Acidic foods and drinks cause dental erosion. They wear away the enamel leaving the dentine uncovered which makes your teeth sensitive. Some foods and drinks are more acidic than others. The acidity of a product is measured by its pH value. Any food product with a pH value lower that 5.5 are more corrosive while those with a pH value of 7 are in the middle between acid and alkali.


Foods with a pH value below 5.5 include vinegar, red wine, lager and grapefruit while foods such as walnut, carrots and mineral water have a higher value than pH 7.

  1. Not eating enough vegetables and fruits.

Eating a balanced diet is vital for your oral health, fresh fruits and vegetables are rich in minerals and vitamins which help prevent gum disease, tooth loss and bad breath. When you do not eat enough vegetables and fruits it can cause dental problems like scurvy.


Eating and chewing naturally weakens your tooth enamel. The most efficient way to protect yourself from damaging your teeth is by:


  • Brushing your teeth after every meal.
  • Using sugar free chewing gum which makes your mouth to produce more saliva and those containing Xylitol help reduce tooth decay. Saliva helps cancel out the acid in your mouth after eating or drinking.
  • Cut down on how often you have sugary foods and drinks.
  • Eat healthy well balanced meals.
Posted by: Admin Admin on 8/26/2014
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Bad Breath Causes

Bad breath is a condition known as halitosis and is used to describe disagreeable odour in the breath. The bacteria that cause bad breath needs an oxygen free environment to survive hence they are found between your teeth and the groove of your tongue. As the bacteria breaks down the food debris they release volatile sulphur compound, which produce the unpleasant odour in your mouth.


There are different types of breath odour which include:


  • Oral malodour or morning breathe; is often experienced when waking and starvation can also lead to the same kind of odour. Oral malodour can be rectified by;
  1. Eating.
  2. Rinsing the mouth with fresh water.
  3. Tongue cleansing using a scraper after brushing your teeth may help.
  • Malodour is a type of breath odour associated with what you have ingested and depends on your lifestyle. Foods such as spices, cauliflower or habits such as smoking tobacco and drinking alcohol can result to a distinctive bad breath.

The causes of bad breath include:

  1. Some foods and drinks.

Some foods and drinks such as onions, cabbages, garlic and alcohol contain sulphur, which creates odours that linger in the mouth and digestive system when ingested.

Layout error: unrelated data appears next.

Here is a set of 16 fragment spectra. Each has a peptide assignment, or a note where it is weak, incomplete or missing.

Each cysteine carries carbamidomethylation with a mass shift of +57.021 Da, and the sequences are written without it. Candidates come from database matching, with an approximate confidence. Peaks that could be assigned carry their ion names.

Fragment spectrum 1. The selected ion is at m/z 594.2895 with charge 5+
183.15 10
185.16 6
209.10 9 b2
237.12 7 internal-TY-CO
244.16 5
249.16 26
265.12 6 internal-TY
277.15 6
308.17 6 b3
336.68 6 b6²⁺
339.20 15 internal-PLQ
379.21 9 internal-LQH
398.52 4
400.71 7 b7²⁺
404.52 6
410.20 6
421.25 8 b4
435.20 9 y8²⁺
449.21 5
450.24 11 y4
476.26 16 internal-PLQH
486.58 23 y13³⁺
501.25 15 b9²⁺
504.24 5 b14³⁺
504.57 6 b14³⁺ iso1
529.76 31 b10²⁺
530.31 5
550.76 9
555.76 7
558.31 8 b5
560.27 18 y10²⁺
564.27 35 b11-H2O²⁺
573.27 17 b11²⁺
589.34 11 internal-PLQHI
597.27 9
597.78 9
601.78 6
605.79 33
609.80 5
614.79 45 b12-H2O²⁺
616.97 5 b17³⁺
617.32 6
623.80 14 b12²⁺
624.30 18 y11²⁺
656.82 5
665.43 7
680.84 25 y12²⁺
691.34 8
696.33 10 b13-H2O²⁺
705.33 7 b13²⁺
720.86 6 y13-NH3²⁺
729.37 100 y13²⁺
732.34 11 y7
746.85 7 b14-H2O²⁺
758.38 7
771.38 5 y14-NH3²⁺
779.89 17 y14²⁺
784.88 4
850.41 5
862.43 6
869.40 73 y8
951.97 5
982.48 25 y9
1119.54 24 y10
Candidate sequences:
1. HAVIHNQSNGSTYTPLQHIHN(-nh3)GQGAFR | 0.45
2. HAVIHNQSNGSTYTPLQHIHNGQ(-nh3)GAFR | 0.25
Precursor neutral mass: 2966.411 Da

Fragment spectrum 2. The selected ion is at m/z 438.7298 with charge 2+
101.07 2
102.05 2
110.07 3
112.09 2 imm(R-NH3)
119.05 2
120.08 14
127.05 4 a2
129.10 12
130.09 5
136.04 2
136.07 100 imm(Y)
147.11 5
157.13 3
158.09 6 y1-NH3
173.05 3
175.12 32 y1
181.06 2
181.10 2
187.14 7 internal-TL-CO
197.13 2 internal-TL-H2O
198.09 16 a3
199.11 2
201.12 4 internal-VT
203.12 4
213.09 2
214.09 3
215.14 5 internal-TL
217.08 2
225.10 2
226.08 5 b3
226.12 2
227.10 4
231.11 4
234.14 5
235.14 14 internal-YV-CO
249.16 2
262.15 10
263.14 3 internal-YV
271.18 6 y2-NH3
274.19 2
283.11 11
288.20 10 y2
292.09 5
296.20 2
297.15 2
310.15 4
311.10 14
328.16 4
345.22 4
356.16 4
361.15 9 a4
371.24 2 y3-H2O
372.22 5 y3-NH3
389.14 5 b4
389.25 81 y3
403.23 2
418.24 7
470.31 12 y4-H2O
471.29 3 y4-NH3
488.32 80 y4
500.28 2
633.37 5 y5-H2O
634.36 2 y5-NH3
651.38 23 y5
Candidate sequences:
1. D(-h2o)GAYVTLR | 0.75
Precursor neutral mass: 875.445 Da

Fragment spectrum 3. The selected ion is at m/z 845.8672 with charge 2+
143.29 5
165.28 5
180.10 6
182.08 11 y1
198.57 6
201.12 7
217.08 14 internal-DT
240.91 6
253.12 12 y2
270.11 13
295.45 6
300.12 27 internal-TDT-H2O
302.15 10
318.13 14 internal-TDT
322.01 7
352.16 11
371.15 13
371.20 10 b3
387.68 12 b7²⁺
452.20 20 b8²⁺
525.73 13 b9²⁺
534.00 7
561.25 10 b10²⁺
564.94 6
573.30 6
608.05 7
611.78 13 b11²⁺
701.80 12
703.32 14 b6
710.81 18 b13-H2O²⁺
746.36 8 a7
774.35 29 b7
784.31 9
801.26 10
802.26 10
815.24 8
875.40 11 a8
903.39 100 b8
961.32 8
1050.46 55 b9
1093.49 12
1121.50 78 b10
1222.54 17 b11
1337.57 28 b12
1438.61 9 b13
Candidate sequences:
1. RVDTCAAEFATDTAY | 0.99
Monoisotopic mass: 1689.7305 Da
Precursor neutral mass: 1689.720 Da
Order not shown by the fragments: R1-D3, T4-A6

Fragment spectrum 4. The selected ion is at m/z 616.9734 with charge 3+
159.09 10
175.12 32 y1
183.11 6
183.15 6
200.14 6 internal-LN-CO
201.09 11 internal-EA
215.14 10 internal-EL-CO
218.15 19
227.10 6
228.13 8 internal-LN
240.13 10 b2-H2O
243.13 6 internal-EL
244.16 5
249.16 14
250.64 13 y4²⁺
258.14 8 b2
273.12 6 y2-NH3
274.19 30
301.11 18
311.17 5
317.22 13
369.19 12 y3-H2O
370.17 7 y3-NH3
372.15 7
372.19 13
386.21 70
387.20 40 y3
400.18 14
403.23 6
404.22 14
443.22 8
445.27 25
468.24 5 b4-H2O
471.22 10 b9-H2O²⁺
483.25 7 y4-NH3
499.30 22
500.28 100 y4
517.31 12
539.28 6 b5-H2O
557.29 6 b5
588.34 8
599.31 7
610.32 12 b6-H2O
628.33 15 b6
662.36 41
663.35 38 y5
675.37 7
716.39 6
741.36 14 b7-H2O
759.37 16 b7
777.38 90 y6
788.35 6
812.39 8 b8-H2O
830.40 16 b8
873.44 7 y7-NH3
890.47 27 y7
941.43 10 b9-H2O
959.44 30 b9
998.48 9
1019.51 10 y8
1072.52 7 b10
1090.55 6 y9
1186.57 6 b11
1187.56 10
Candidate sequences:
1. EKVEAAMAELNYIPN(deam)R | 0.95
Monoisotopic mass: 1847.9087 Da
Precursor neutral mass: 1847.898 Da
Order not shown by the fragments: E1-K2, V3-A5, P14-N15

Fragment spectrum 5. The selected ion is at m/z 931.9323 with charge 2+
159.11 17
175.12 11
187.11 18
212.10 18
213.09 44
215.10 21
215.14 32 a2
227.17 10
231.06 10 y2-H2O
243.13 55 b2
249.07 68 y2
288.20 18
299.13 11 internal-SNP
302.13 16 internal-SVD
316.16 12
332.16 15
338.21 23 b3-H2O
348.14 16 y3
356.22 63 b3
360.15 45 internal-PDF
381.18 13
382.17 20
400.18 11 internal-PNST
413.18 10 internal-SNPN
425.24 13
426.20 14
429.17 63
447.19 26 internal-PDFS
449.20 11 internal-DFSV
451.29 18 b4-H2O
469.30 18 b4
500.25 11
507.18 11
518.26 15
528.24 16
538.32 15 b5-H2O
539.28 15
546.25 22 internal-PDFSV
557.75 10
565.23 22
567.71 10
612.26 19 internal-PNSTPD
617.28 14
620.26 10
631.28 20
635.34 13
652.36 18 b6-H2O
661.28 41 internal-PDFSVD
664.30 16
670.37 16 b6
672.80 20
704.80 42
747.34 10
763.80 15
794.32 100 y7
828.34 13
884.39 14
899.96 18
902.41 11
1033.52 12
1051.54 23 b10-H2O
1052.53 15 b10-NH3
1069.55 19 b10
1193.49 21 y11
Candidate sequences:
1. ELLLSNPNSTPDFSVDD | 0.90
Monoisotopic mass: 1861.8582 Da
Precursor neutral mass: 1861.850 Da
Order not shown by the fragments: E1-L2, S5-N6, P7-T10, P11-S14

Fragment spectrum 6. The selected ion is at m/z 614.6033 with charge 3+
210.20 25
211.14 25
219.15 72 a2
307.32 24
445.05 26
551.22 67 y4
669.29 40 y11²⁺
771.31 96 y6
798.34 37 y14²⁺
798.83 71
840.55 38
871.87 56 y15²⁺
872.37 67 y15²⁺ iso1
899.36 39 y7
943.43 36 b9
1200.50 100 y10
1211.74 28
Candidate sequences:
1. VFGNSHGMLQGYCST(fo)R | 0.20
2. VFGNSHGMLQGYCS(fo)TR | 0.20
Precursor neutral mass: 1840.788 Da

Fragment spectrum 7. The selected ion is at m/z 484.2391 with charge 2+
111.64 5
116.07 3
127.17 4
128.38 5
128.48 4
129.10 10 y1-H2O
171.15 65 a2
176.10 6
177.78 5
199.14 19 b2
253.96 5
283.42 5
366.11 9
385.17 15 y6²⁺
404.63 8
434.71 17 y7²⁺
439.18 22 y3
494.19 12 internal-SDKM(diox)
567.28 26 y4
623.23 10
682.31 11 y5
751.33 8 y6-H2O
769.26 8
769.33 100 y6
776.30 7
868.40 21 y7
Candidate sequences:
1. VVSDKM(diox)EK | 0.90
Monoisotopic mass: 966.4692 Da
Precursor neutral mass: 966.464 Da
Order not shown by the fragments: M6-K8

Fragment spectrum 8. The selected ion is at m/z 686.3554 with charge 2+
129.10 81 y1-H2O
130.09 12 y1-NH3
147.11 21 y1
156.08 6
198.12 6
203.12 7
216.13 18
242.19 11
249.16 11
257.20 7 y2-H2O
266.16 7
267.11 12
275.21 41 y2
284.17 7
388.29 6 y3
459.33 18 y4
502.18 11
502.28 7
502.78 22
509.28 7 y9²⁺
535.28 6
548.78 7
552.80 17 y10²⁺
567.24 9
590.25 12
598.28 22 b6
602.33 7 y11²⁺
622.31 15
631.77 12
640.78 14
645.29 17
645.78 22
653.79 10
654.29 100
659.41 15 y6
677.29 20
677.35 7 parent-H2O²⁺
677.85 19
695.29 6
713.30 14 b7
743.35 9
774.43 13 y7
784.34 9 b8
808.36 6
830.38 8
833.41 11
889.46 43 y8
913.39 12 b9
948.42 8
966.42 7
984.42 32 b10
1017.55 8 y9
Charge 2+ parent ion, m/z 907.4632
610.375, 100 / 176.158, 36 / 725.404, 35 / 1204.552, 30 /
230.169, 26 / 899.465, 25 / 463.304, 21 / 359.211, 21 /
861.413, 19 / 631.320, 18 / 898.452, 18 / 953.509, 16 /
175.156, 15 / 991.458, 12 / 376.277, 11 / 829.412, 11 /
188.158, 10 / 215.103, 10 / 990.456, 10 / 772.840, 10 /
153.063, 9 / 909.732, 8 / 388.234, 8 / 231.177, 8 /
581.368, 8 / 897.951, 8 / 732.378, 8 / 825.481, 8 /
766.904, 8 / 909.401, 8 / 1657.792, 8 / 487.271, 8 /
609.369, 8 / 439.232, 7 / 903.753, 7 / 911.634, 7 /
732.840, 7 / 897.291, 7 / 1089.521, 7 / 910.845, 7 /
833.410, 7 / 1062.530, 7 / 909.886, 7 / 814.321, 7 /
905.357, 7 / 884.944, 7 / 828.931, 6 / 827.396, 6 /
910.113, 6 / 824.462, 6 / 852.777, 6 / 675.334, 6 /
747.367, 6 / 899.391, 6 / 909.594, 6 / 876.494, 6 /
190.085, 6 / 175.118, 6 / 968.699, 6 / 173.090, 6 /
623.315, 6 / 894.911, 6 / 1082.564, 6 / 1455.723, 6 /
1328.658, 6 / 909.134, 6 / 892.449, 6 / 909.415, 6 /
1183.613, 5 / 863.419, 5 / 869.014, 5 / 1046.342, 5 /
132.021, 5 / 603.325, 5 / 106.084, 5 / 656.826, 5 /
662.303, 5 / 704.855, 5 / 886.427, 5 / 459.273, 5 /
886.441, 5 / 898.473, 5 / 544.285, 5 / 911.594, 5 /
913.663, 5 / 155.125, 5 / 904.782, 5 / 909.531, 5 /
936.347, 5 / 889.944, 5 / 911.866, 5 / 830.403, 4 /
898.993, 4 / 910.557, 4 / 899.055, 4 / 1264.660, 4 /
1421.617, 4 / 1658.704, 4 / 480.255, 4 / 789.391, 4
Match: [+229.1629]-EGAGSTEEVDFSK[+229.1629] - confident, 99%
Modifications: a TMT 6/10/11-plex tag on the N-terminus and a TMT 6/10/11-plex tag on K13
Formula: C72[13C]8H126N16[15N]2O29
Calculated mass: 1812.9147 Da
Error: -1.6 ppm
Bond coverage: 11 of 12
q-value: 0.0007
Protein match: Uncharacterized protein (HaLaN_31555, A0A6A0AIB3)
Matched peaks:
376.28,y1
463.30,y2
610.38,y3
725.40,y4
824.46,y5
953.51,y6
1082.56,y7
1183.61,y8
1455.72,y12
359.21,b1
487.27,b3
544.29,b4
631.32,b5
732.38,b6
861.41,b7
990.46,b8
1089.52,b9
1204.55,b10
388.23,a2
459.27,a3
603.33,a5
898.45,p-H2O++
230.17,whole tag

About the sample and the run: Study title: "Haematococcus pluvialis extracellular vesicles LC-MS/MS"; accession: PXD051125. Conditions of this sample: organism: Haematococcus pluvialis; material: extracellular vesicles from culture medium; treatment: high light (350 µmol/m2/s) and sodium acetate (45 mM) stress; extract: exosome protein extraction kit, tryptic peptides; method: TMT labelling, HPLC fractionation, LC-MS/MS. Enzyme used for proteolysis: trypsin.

1. Tobacco.

Tobacco causes deterioration of the lungs and gum disease which can cause bad breath.

  1. Infections.

Mouth and respiratory tract infections like tonsillitis, bronchitis and other lung infections and tumours can cause bad breath.

A postnatal drip for example, is caused by inflammation or infections in the throat, sinuses and nose. As the fluids drip down the back of the throat, they accumulate and cause bad breath.

  1. Anxiety.

Being anxious may increase the level of volatile sulphur compound therefore causing bad odour.

  1. Poor dental hygiene.

Poor oral cleaning habits like failure to remove food particles from in between the teeth, along gum lines and in braces can leave plaque causing bad breath.

  1. Dry mouth.

A dry oral environment can be caused by problems with the salivary glands which cause dryness. Also having your mouth open dries it out. This often happens when you are asleep and is a major cause of morning breath.


The best way to get rid of bad breath is by:


  • Maintaining a good oral hygiene.
  • Drink lots of water to moist your mouth.
  • Chew sugarless gum to stimulate saliva production.
  • If you wear dentures periodically soak them in an antiseptic solution.
Posted by: Admin Admin on 8/19/2014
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Are You Grinding Your Teeth?

Grinding or clenching your teeth from time to time is not uncommon. It is medically known as bruxism. Occasionally, grinding or clenching your teeth is not harmful at all. However, it can become harmful if it occurs on a regular basis. This is because it can result in the damage of teeth as well as in the development of other dental complications.


Causes of bruxism


Teeth grinding is usually caused by stress or anxiety. Simply observe people under stress, anxiety or who have been angered by an event. You’ll notice that they have a clenched jaw.


Bruxism can also occur during sleep. In this case, it may also be caused by stress or anxiety that has not been dealt with. Bruxism during sleep can also be the result of a missing or cracked tooth as well as an abnormal bite.


How can I know if I grind my teeth while sleeping?


Many people who grind their teeth are unaware of the habit as it occurs while they are asleep. Many of these people wake up with common symptoms of bruxism which include:


  • A headache
  • A sore jaw


In most cases, people learn that they grind their teeth when they are informed by a loved one of the habit. If you suspect that you grind your teeth in your sleep, you should talk to your dentist. Dentists can examine your jaw and mouth to determine if the signs of bruxism are present. Some signs that dentists look out for include:


  • Jaw tenderness
  • Tooth abnormalities


Why you should be concerned about grinding your teeth


If teeth grinding is so common and natural, why should you be concerned about it if it occurs while you’re sleeping? Firstly, grinding or clenching your teeth while sleeping is not normal. Chronic grinding of the teeth can result in damage to the teeth. It results in wearing down of the teeth into stumps. You may need to have crowns, bridges, implants, a root canal or dentures to correct the damage.


The fact that your jaw is clenched for an extended period of time can also result in damage to the jaw. In some cases, the effects to the jaw may result in affected hearing. Some people with bruxism have experienced hearing loss as a result. You may even suffer a change in the appearance of your face. In worst cases, patients develop Temperomandibular Joint Syndrome (TMD or TMJ). This is a disorder of the jaw nerves and muscles resulting from injury to the temperomandibular joint. 

Posted by: Admin Admin on 8/15/2014